Deborah Hornickel added on to her charming Bryker Woods home a couple of years ago, extending its footprint into her back garden, which you can see pre-remodel in my Open Days 2006 post about Deborah’s garden. Visiting post-remodel on Saturday’s Open Days tour, I found it to be more cleanly delineated and even more inviting as a result.
Pictured above, as before the remodel, a relaxed dining set is sheltered beneath an arbor against the back of the garage. Notice how the arbor echoes the angle of the roofline. A large mirror adds light and openness against the dark wall, and a candle chandelier hangs over the table, positioned so that the mirror reflects its glow. The wire-panel arbor is new, but the effect is very similar to what Deborah had before.
The defining feature of the garden is this Bradford pear allee, which divides the garden into two halves. On one side is a formal rectangular lawn. On the other, the lawn has been replaced with a pea-graveled space that contains a new, contemporary-style raised pond and a massive limestone table. The table used to have chairs around it, but now it stands solo, perhaps as a buffet table for parties. A boxwood parterre surrounding a Texas mountain laurel has been removed from the right side also, helping to open the space.
The new focal point for this side is the concrete pond with metal-pipe fountain. This style of pond looks great in a formal or contemporary garden.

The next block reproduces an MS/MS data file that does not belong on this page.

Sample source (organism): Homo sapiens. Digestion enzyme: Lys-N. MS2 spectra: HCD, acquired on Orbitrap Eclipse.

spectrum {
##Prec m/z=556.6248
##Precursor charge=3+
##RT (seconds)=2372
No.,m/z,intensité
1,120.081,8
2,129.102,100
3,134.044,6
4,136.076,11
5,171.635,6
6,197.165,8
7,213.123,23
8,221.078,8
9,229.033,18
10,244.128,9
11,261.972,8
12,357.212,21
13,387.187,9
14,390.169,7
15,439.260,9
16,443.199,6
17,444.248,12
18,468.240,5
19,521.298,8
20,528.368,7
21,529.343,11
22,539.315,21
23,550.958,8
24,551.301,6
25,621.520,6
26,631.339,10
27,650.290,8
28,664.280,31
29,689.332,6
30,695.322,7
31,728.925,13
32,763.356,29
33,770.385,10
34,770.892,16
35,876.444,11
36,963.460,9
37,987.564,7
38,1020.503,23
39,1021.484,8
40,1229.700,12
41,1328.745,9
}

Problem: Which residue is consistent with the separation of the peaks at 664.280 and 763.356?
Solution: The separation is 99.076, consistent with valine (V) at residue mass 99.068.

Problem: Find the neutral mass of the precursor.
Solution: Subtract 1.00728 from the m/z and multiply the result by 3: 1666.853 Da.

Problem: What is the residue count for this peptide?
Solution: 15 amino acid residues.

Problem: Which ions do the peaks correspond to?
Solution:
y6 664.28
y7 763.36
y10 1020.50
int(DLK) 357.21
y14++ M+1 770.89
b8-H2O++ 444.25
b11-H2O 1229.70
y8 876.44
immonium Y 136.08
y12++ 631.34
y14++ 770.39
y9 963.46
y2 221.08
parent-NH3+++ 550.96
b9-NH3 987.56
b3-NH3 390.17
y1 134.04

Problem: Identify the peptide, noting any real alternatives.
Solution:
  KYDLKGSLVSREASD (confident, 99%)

A closer look reveals a delicate copper-leaved plant intermingling with lily pads.
Behind the pond, a tight stand of bamboo adds a lovely accent.
Closer to the house, boxwood encircles a deep birdbath set on a concrete pillar. A sunken stock-tank pond used to be here. But after about 10 years it began to corrode, Deborah told me, so she “bit the bullet” and had her new pond built. The old tank was left in place, holes were drilled in the bottom, and the birdbath was placed there instead.
A new back porch offers a garden-friendly transition between indoors and out. Deborah pointed inside through a glass door to indicate where the house used to end and said she loved having a covered porch.
Her decorating touches are always lovely.
Inside the garage, a potting table by the window held a grid of bulbs just beginning to sprout.
A narrow side path leads past a line of blue Arizona cypresses to the driveway and front garden.
I spotted a passionflower blooming next to the cypresses.
Her front porch displays a collection of succulents in terracotta pots…
…plus this planter with silver ponyfoot cascading down its side.
Pumpkins and a glittery, orange skeleton on the door added fun seasonal color.
Deborah’s formally lined front walk breaks free from rigid lines closer to the driveway, on the right, where firebush and ornamental grasses provide a looseness, hot color, and movement that contrasts with the clipped boxwood.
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